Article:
Table 2 Energy shells and their corresponding velocities with weights for RD3Q27.

This ensures the conservation of density (ρ), momentum density (ρuα) and energy density (ρu2 + 3ρθ) during collision. The conserved quantities in terms of the equilibrium distribution function can be written as:

At θ = θ0, the explicit expression for the equilibrium distribution function is:

The corresponding equilibrium stress tensor and heat flux vector are given by,

The better representation of extended hydrodynamics by present model can be seen by writing discrete moment chain. This moment chain is very similar to Grad’s equation of the form12,36,37:

where and . The closure relations for the higher order moments Rαβγκ and Nαβγ written in terms of other moments are given in Supplementary Appendix A. For the present model, Qxxx, Qyyy, Qzzz are independent variables and artificial closures as shown in the previous section (Eq. 3) do not exist. This happens because, in the diagonal direction |cix| is 1/2 rather than 1. Thus one can expect that RD3Q27 should show enhanced accuracy for finite Knudsen flows as compared to D3Q2738. This set-up provides a good indication of the convergence of the discrete velocity model towards the Boltzmann equation. Finally, following standard route of discretization along characteristic directions using trapezoidal rule20, we can write fully discrete version of the kinetic Eq. 4 as

where β is the discrete relaxation time.

Notice this is similar to D3Q27 model, if we choose Δt = Δx, the advection happens from one lattice point to another and thus the method does not require any spatial interpolations. We recall that the BCC grid in 3D has an alternate interpretation in terms of replica of simple cubic grids displaced from each other by Δx/2 in each direction where Δx is the grid spacing.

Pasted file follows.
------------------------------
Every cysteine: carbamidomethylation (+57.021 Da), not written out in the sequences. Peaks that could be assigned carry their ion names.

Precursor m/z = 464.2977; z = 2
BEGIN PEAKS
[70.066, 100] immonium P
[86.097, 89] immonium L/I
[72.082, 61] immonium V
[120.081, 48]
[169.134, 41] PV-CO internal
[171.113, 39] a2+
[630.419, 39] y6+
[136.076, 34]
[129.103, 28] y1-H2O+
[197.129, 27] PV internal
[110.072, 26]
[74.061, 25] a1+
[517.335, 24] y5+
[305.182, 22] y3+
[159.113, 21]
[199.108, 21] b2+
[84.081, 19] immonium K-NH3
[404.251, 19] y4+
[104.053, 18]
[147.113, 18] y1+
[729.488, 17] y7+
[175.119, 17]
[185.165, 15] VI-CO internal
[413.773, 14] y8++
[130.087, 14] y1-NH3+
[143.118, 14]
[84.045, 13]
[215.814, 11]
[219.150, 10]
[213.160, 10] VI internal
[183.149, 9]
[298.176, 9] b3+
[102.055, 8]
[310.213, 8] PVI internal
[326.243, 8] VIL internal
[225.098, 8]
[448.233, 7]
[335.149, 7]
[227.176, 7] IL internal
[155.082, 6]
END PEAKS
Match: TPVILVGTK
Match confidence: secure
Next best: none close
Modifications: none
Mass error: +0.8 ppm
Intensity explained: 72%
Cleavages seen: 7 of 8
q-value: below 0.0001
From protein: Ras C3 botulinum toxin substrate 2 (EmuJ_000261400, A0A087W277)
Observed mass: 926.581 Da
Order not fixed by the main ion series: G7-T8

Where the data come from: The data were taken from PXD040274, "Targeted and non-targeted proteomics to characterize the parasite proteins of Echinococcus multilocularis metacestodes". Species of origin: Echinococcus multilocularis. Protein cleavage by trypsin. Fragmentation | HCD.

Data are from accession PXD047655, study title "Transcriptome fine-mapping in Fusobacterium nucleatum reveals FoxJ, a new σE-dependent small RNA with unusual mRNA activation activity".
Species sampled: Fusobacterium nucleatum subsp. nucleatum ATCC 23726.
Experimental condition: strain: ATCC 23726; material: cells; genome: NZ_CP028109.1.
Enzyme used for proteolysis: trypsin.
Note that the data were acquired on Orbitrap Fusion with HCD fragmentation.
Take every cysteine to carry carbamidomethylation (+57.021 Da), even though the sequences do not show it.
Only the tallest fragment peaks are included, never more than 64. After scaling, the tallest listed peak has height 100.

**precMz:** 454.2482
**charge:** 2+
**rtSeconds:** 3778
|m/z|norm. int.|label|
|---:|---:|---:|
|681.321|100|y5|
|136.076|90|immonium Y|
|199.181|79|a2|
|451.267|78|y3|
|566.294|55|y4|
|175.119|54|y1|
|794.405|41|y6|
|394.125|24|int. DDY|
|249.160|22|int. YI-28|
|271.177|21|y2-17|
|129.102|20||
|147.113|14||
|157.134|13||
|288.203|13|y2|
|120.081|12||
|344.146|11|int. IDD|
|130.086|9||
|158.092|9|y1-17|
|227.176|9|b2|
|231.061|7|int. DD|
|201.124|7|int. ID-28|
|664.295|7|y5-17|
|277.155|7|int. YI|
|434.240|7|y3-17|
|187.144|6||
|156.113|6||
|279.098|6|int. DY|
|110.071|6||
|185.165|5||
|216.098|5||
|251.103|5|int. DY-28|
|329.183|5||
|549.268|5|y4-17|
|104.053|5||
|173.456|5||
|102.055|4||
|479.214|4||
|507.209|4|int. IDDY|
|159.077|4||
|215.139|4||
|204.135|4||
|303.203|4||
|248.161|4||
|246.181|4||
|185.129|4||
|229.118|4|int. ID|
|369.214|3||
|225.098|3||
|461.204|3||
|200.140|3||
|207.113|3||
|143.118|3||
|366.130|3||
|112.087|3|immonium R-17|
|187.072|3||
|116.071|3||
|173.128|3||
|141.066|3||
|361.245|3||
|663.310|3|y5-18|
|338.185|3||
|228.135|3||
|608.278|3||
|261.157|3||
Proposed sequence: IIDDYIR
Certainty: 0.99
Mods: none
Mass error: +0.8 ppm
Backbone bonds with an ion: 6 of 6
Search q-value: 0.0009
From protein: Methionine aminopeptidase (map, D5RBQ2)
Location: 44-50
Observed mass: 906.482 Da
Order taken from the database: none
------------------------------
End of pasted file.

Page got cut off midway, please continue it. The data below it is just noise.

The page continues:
In this section, we present the results for standard canonical problems using the current RD3Q27 model. We first consider the planar Couette flow, a test problem for investigating the convergence of discrete velocity models towards the solution of the continuum Boltzmann-BGK equation28. In this set-up, the fluid is enclosed between two parallel plates separated by a distance L. The bottom plate at y = −L/2 moves with a velocity U1 and top plate at y = L/2 moves with a velocity U2. For such boundary value problems relevant to micro-flows, one uses the discrete version of diffused wall approximation in LBM12. For this set-up, it is known that the D3Q27 model has poor accuracy at finite Knudsen numbers (defined as ); it works reasonably well only for Kn < 0.1. It can be seen in Fig. 4, the results of the RD3Q27 and D3Q27 models are similar at low Kn (<0.1). Further, at high Kn, the shear stress predicted by RD3Q27 is in close agreement with the continuum Boltzmann-BGK solution.

Figure 4
figure 4

Comparison of shear stress profile for Couette flow configuration using D3Q27, RD3Q27 with Boltzmann-BGK model.

The solution for the dimensionless shear stress obtained by solving the moment chain for the RD3Q27 model is,

where is the shear stress at Kn → ∞ of the Boltzmann-BGK model and is given by

It is evident that removing the artifact on the third moment has led to better agreement with the Boltzmann BGK values. Thus, unlike D3Q27 model, accuracy for the flows at finite Knudsen number has improved drastically. However unlike higher order LBM, kinetic boundary layer is not captured by the method.

To demonstrate the efficiency of this new framework for turbulence, we chose the setup of decaying turbulence starting with the Kida vortex initial condition4,23. In this flow, starting with a smooth initial condition, the enstrophy (Ω) and the maximum vorticity show very rapid growth. Thus it is not surprising that, for this set-up, the standard D3Q27 lattice Boltzmann model fails to make accurate predictions unless the number of grid points per direction is more than twice those for an equivalent spectral simulation.